Self-Defence for Institutions
24 Pages Posted: 16 Oct 2012 Last revised: 12 Aug 2013
Date Written: October 15, 2012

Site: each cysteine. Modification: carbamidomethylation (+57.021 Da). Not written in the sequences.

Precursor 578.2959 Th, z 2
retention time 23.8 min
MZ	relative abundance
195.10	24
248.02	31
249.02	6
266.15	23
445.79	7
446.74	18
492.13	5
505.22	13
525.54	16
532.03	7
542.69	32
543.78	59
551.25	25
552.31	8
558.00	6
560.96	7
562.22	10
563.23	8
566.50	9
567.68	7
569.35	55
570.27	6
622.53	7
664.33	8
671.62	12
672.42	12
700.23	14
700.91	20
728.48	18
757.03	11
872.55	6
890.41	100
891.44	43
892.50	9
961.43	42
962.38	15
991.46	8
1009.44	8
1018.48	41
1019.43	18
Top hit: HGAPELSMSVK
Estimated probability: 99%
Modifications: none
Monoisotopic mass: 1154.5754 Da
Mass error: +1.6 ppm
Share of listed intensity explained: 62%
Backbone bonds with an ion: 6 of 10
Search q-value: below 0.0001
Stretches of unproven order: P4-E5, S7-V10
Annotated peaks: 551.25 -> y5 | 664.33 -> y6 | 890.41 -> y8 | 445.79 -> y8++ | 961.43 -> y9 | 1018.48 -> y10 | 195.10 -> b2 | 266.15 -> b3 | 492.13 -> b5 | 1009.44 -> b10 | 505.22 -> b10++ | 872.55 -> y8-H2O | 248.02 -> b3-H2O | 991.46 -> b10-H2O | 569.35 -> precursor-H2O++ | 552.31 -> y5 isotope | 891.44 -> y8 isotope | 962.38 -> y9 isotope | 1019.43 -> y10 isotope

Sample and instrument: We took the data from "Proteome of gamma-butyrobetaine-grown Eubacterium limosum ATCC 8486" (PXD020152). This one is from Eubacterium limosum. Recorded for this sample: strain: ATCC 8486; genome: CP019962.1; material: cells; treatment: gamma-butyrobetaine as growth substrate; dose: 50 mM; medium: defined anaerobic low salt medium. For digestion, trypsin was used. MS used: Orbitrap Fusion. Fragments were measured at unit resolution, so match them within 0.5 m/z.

This paper was originally written for a symposium entitled ‘Beyond Montesquieu: Re-thinking the architecture of contemporary governance,’ held at the National University of Ireland. It examines a particular type of constitutional device: those rules that have the function of protecting one state institution against another state body. These devices are inherently interesting – as a set of tools that designers of constitutions might like to utilize – but they are particularly interesting for the light that they cast on a core principle of constitutionalism: that of the separation of powers. The paper argues that whilst self-defence mechanisms appear to run against the normal demands of the separation of powers – which ordinarily seeks to ensure comity and co-operation between institutions – sometimes this principle requires the creation of friction between institutions. The need for friction creates, in its turn, a need for institutional self-defence.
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